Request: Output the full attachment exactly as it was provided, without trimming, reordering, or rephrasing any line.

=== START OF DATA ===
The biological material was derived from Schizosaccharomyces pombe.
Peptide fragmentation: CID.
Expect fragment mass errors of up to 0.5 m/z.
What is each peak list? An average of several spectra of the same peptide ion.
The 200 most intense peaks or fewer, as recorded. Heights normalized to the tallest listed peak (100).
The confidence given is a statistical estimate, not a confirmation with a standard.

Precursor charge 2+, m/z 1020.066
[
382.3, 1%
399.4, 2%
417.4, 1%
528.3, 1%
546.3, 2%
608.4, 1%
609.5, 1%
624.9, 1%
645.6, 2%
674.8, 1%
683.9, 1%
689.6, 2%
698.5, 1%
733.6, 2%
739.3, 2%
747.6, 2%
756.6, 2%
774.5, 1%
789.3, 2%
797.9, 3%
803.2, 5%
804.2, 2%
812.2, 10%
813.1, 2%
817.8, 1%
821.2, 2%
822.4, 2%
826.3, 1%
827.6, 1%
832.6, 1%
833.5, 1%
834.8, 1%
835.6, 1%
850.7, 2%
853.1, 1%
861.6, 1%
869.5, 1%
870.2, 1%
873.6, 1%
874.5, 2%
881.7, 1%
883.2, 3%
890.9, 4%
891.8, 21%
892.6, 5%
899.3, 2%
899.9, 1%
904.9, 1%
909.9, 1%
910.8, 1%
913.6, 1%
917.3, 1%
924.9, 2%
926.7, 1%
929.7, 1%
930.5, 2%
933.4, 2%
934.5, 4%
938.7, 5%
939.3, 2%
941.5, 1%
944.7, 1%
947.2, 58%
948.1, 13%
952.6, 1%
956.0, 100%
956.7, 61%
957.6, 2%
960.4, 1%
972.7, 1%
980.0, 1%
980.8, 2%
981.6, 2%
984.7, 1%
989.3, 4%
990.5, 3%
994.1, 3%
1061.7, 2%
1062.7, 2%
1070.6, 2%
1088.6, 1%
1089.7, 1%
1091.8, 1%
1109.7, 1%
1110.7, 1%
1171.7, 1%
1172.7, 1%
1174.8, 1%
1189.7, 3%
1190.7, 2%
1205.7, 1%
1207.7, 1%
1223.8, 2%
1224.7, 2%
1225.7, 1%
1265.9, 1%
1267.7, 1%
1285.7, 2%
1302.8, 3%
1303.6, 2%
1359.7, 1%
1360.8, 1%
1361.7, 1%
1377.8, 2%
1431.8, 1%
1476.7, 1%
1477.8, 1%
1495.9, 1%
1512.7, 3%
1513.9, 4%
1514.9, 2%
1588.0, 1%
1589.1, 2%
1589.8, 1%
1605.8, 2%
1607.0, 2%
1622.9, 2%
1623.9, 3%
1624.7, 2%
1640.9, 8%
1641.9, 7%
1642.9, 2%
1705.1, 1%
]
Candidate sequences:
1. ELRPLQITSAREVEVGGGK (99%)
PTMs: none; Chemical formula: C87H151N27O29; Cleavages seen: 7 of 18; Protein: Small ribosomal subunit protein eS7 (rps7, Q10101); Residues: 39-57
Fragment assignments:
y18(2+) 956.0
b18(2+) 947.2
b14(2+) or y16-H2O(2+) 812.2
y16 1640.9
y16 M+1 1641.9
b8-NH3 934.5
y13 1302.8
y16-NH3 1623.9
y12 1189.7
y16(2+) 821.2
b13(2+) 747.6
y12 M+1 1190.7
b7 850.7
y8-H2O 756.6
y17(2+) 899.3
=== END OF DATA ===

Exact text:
The biological material was derived from Schizosaccharomyces pombe.
Peptide fragmentation: CID.
Expect fragment mass errors of up to 0.5 m/z.
What is each peak list? An average of several spectra of the same peptide ion.
The 200 most intense peaks or fewer, as recorded. Heights normalized to the tallest listed peak (100).
The confidence given is a statistical estimate, not a confirmation with a standard.

Precursor charge 2+, m/z 1020.066
[
382.3, 1%
399.4, 2%
417.4, 1%
528.3, 1%
546.3, 2%
608.4, 1%
609.5, 1%
624.9, 1%
645.6, 2%
674.8, 1%
683.9, 1%
689.6, 2%
698.5, 1%
733.6, 2%
739.3, 2%
747.6, 2%
756.6, 2%
774.5, 1%
789.3, 2%
797.9, 3%
803.2, 5%
804.2, 2%
812.2, 10%
813.1, 2%
817.8, 1%
821.2, 2%
822.4, 2%
826.3, 1%
827.6, 1%
832.6, 1%
833.5, 1%
834.8, 1%
835.6, 1%
850.7, 2%
853.1, 1%
861.6, 1%
869.5, 1%
870.2, 1%
873.6, 1%
874.5, 2%
881.7, 1%
883.2, 3%
890.9, 4%
891.8, 21%
892.6, 5%
899.3, 2%
899.9, 1%
904.9, 1%
909.9, 1%
910.8, 1%
913.6, 1%
917.3, 1%
924.9, 2%
926.7, 1%
929.7, 1%
930.5, 2%
933.4, 2%
934.5, 4%
938.7, 5%
939.3, 2%
941.5, 1%
944.7, 1%
947.2, 58%
948.1, 13%
952.6, 1%
956.0, 100%
956.7, 61%
957.6, 2%
960.4, 1%
972.7, 1%
980.0, 1%
980.8, 2%
981.6, 2%
984.7, 1%
989.3, 4%
990.5, 3%
994.1, 3%
1061.7, 2%
1062.7, 2%
1070.6, 2%
1088.6, 1%
1089.7, 1%
1091.8, 1%
1109.7, 1%
1110.7, 1%
1171.7, 1%
1172.7, 1%
1174.8, 1%
1189.7, 3%
1190.7, 2%
1205.7, 1%
1207.7, 1%
1223.8, 2%
1224.7, 2%
1225.7, 1%
1265.9, 1%
1267.7, 1%
1285.7, 2%
1302.8, 3%
1303.6, 2%
1359.7, 1%
1360.8, 1%
1361.7, 1%
1377.8, 2%
1431.8, 1%
1476.7, 1%
1477.8, 1%
1495.9, 1%
1512.7, 3%
1513.9, 4%
1514.9, 2%
1588.0, 1%
1589.1, 2%
1589.8, 1%
1605.8, 2%
1607.0, 2%
1622.9, 2%
1623.9, 3%
1624.7, 2%
1640.9, 8%
1641.9, 7%
1642.9, 2%
1705.1, 1%
]
Candidate sequences:
1. ELRPLQITSAREVEVGGGK (99%)
PTMs: none; Chemical formula: C87H151N27O29; Cleavages seen: 7 of 18; Protein: Small ribosomal subunit protein eS7 (rps7, Q10101); Residues: 39-57
Fragment assignments:
y18(2+) 956.0
b18(2+) 947.2
b14(2+) or y16-H2O(2+) 812.2
y16 1640.9
y16 M+1 1641.9
b8-NH3 934.5
y13 1302.8
y16-NH3 1623.9
y12 1189.7
y16(2+) 821.2
b13(2+) 747.6
y12 M+1 1190.7
b7 850.7
y8-H2O 756.6
y17(2+) 899.3